Harry Heilmann

Harry Edwin Heilman
Inducted to the Hall of Fame in: 1952
Primary team: Detroit Tigers
Primary position: Right Fielder

“People nowadays just don’t realize how great a hitter Harry was,” Hall of Famer Ty Cobb said. “Next to Rogers Hornsby, he was the best right-handed hitter of them all.”

Though somewhat overshadowed because he shared the outfield in Detroit with Ty Cobb, Heilmann was one of the greatest players of his generation. He played 17 years in the big leagues, ending his career with a .342 batting average, surpassed only by Rogers Hornsby and Ed Delahanty for the right-handed career batting average record. Heilmann won four batting titles and hit .403 in 1923 to lead all of baseball.

Heilmann struggled to hit at first and then took half of 1918 off because he entered the Navy in World War I. Upon returning to baseball in 1919, Heilmann found his swing, hitting .300 for the first time in his career. Heilmann would take advantage of the end of the dead ball era and truly break out in 1921, however. With Ty Cobb taking over as manager, Heilmann moved from first base to right field and his hitting took off. Heilmann won his first batting title that season, hitting .394 with a career-high 139 RBI. Heilmann became the first righthander to win the American League batting title since Napoleon Lajoie in 1910.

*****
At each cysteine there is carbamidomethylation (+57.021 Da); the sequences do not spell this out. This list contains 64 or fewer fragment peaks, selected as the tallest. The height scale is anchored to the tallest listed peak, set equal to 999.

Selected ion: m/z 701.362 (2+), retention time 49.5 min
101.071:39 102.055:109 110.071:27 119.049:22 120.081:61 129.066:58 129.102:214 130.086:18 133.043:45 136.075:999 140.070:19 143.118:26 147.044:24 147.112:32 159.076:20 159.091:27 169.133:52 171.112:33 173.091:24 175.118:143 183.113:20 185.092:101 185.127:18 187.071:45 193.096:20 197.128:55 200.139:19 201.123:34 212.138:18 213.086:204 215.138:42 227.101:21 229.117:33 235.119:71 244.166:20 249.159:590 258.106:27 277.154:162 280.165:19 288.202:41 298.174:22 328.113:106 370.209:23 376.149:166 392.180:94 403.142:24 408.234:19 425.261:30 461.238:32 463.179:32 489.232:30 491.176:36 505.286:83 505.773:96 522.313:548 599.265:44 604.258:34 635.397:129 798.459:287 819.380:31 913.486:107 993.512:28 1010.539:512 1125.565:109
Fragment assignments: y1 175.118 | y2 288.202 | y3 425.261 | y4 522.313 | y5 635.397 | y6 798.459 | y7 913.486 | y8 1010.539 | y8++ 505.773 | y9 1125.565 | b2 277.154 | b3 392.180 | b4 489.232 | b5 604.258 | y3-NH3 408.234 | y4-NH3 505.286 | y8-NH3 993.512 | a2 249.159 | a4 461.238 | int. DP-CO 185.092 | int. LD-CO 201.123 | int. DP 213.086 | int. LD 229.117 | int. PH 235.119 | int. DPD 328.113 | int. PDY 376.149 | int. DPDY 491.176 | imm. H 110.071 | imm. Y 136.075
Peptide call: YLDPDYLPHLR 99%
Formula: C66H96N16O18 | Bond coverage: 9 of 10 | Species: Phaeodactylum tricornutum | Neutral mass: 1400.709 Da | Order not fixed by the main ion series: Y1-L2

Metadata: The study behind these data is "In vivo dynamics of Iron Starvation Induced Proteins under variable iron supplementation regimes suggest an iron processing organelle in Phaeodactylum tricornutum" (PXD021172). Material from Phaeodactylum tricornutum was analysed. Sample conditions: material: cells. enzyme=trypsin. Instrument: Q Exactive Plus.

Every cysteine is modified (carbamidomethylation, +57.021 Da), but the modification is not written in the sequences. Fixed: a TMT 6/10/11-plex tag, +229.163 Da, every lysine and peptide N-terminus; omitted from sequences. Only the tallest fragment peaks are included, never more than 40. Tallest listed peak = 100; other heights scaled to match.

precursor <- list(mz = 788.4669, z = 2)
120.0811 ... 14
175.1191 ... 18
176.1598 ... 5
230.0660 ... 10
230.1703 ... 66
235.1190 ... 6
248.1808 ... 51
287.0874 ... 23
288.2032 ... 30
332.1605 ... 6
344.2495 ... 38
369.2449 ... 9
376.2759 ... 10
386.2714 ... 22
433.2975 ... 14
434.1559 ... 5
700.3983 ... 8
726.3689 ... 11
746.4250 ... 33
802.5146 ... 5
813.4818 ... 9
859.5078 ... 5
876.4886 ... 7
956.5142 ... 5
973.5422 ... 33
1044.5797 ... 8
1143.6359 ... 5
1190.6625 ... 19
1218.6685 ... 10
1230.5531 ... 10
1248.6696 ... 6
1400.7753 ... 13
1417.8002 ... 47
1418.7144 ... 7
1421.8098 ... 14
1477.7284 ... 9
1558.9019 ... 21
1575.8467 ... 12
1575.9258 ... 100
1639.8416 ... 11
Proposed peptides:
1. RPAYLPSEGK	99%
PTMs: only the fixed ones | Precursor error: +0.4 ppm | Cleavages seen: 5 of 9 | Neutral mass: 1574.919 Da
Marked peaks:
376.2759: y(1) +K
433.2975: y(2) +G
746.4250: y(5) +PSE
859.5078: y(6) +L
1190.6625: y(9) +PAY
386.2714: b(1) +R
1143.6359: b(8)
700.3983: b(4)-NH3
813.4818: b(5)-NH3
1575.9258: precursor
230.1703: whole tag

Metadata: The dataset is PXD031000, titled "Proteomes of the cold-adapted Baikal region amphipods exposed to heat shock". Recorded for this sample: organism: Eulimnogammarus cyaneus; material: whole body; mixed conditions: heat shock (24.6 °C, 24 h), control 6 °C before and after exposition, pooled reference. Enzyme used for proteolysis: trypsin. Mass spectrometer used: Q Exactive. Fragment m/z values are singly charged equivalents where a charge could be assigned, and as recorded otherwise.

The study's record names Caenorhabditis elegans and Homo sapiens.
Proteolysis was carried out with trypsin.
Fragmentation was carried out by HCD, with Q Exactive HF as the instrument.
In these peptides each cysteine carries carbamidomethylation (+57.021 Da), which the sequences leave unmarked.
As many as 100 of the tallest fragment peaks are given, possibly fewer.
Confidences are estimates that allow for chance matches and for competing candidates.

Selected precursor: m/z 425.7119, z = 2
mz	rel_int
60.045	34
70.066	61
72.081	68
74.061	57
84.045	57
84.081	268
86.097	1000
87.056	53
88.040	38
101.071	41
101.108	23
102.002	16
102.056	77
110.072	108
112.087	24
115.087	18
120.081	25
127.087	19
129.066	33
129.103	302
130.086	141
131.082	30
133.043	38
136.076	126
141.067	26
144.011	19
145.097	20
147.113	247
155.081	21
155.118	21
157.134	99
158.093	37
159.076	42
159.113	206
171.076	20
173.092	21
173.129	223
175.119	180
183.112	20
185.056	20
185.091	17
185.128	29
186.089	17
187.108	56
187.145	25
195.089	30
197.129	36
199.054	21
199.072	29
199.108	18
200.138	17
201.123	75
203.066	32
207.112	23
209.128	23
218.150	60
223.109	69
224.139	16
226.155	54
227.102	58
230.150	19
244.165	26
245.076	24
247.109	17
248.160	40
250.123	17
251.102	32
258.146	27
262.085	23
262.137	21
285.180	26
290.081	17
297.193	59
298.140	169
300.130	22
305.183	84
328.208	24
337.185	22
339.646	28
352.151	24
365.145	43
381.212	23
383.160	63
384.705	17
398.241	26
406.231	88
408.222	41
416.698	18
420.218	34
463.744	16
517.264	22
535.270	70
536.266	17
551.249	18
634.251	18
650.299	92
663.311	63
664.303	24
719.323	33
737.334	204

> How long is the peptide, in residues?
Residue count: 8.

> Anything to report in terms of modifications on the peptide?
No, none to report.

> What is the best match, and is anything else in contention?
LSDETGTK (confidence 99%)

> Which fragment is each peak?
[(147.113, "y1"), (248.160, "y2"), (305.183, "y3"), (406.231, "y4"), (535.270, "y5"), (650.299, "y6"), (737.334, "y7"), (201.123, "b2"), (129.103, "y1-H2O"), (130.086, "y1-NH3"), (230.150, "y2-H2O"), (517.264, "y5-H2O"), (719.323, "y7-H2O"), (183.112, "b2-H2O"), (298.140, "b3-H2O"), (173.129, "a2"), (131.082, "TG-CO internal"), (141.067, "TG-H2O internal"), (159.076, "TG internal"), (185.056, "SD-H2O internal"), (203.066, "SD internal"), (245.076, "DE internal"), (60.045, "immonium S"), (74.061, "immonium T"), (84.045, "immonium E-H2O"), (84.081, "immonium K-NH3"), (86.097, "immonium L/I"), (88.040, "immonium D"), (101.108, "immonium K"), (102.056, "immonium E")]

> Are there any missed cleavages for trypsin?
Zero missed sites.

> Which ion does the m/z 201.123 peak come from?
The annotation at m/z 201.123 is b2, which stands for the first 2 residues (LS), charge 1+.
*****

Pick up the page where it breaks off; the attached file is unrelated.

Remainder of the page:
As Heilmann established himself as one of the game’s biggest stars, the Tigers’ outfield became one of the best in the history of the game. Heilmann and Cobb were joined at first by Bobby Veach, who led the AL in RBI three times, and later by Hall of Famer Heinie Manush.

Heilmann made a habit of winning batting titles every other year, taking the crown in 1921, 1923, 1925 and 1927. But as quickly as it had started for Heilmann, it was over. Arthritis in his wrists hampered him, though he continued to post good statistics, the pain became too much. He didn’t play in 1931 before attempting a failed comeback in 1932.

Heilmann retired for good after 17 seasons in the big leagues. He died believing he was already in the Hall of Fame. While Heilmann was on his deathbed, Cobb told his former teammate that he had been inducted into Cooperstown, but he wasn’t. Heilmann died in 1951 at the age of 56 and was elected to the Hall of Fame in 1952.

"Harry Heilmann was one of the most marvelous men I ever met in baseball and one of the greatest right-handed hitters. He had a choppy stroke, but powerful. He was a tough man to pitch to. "
Ted Lyons

Career stats

Year Inducted: 1952
Primary Team: Detroit Tigers
Position Played: Right Fielder
Bats: Right
Throws: Right
Birth place: San Francisco, California
Birth year: 1894
Died: 1951, Southfield, Michigan
Played for:
Detroit Tigers (1914)
Detroit Tigers (1916-1929)
Cincinnati Reds (1930)
Cincinnati Reds (1932)
At BatsAB
Home RunsHR
Stolen BasesSB
Batting AverageBA
On Base %OBP
Slugging %SLG